- A wide toe box
- Well priced at under $100
- Also good for running and everyday use
- Laces could be tighter
- Has an 8mm heel-to-toe drop, so it’s not the flattest shoe
- The outsole wears down pretty quickly
One of our fitness writers, Anthony O’Reilly, wears a size 15 4E shoe, so he knows a thing or two about wide feet. He’s worn these shoes during Deadcember, which is a month-long workout program where you deadlift every weekday during December (it’s as exhausting as it sounds), and found they offer the perfect balance of stability and comfort.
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“Most shoes aren’t available in my size or they’re cut a little too short so they’re uncomfortable on my feet,” Anthony says. “But these fit just right and they’ve been a great fit for my powerbuilding type of training. My only issue is the laces aren’t the tightest and I find myself readjusting them more often than other shoes, but overall they get the job done.”
Anthony says he especially likes the shoes’ wide toe box, which not only helps make it a more comfortable shoe but also helps him get his feet in the best position before attempting a deadlift. And even though they’re not the flattest shoes, he hasn’t noticed any discomfort or problems when lifting with these compared to the times he goes barefoot.
The shoes are made with Under Armour’s own “Charged” cushioning, which provides some comfort but you’ll still be able to feel the ground underneath your feet. Anthony has had no issues getting enough foot drive while wearing them, and the breathable upper keeps him cool throughout his entire workout.
The all-rubber outsole is pretty grippy, but Anthony has noticed it tends to wear down after a few months. For a shoe that sells for less than $100, it’s a good deal for people who typically have issues finding good gym shoes.
Best Budget Deadlift Shoe: Feiyue FE LO 1920
Good for: People who are on a budget that need a good training shoe
- Super affordable at $25
- Minimal cushioning and the tread has great traction
- Great for recreational athletes
- This shoe is a lot of things, but durable is not one of them
- Not for the serious powerlifter
- If you wear a half size, round up to the nearest full one (so if you’re a 7.5, go for an 8)
These might be the only shoes in the world that are simultaneously endorsed by powerlifters, Shaolin monks, martial arts masters, and parkour athletes.
But let’s focus on why someone who’s looking to perfect their deadlift might want to try these ultra-cheap shoes. For one, it has minimal cushioning and only a barefoot-style shoe or deadlift slipper is going to have less than this. These were designed to teach your feet how to move naturally, instead of depending on the shoe to do the work for you. Trust me, you’re going to feel just about everything under your feet while wearing these.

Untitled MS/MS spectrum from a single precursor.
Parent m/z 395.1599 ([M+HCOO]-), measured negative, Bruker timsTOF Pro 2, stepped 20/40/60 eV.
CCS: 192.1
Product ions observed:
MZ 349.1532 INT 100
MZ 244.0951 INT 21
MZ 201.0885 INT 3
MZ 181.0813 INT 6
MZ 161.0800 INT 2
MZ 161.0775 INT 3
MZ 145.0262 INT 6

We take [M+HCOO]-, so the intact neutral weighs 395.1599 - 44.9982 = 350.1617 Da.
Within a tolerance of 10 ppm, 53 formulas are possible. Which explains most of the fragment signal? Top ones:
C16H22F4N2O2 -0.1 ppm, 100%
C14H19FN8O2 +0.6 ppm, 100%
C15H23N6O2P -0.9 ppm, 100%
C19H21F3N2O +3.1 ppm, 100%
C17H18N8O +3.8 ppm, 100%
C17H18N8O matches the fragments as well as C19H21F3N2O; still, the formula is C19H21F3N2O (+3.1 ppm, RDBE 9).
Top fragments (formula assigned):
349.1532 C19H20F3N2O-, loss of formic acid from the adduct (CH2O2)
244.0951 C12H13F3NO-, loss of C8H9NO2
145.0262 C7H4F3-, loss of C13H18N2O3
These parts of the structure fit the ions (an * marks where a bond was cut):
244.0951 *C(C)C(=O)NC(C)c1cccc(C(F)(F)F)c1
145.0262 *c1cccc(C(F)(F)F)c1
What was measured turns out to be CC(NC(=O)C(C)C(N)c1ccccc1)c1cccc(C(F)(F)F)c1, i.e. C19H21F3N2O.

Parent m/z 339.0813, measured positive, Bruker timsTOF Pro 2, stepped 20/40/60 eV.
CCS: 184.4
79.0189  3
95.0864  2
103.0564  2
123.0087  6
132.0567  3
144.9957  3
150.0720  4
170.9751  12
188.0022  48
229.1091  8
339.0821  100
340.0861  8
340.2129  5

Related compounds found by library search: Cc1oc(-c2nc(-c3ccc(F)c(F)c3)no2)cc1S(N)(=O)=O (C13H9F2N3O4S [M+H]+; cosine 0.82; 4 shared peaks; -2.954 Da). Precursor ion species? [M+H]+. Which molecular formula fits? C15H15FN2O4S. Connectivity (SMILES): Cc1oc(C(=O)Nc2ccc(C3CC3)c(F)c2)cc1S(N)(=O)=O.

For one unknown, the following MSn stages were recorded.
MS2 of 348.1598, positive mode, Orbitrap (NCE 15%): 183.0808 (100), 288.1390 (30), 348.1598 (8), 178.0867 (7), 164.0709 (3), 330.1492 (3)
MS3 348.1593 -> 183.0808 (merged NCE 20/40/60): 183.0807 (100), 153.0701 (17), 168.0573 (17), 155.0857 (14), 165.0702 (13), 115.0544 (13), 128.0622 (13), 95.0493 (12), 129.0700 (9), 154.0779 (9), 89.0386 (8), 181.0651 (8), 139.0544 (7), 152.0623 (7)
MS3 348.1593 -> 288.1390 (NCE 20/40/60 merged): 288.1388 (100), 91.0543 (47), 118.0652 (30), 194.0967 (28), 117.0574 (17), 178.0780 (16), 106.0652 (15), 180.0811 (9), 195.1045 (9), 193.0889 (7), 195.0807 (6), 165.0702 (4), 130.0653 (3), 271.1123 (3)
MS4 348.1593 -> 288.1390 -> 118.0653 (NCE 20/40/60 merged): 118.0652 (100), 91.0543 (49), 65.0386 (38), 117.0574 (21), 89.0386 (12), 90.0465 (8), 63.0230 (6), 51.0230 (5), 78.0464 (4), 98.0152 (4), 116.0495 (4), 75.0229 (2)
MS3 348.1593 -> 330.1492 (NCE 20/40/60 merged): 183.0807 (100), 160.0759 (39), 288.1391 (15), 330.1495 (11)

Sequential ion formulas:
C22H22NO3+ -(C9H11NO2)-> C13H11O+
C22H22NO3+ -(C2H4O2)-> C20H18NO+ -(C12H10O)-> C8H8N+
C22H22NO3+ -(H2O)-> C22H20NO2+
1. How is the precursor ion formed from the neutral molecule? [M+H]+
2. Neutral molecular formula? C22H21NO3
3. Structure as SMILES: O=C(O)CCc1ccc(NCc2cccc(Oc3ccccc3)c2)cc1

Plus, the all-rubber outsole is very grippy and the heel height is basically zero (so you don’t want to pick these for squatting or running). The toe box isn’t the widest, but they’re super flexible so you should have enough room to spread out.
If you need a little more support the insoles are actually removable and you can replace them with ones sold by Feiyue or the brand of your choice.
We’re big advocates of “you get what you pay for,” but when it comes to these shoes you’re actually getting a lot more for an ultra-affordable price. The one part where that might not be true is when it comes to durability, especially if you decide to wear these for everyday use.
But you could pick up five or six of these for the price of most athletic shoes, so it’s really up to you if you think slipping on a new pair every few months is worth it. I’ve been wearing these for years and I like them a lot more than some of the big name brands out there.
What to Know About Deadlifting While Barefoot
And now for the shoes A LOT of people consider to be the best for deadlifts: none. Among our team and those in the Home Gym Community Facebook group (feel free to join us) there are a lot of barefoot enthusiasts, especially when it comes to the deadlift.
And there’s many good reasons why people might choose to do so. For one, going barefoot puts your body in a more natural position to lift up heavy weights. Certain shoes, especially those with a raised heel, tilt your body forward and you’ll have to fix your posture before going for the lift to avoid any possible injuries.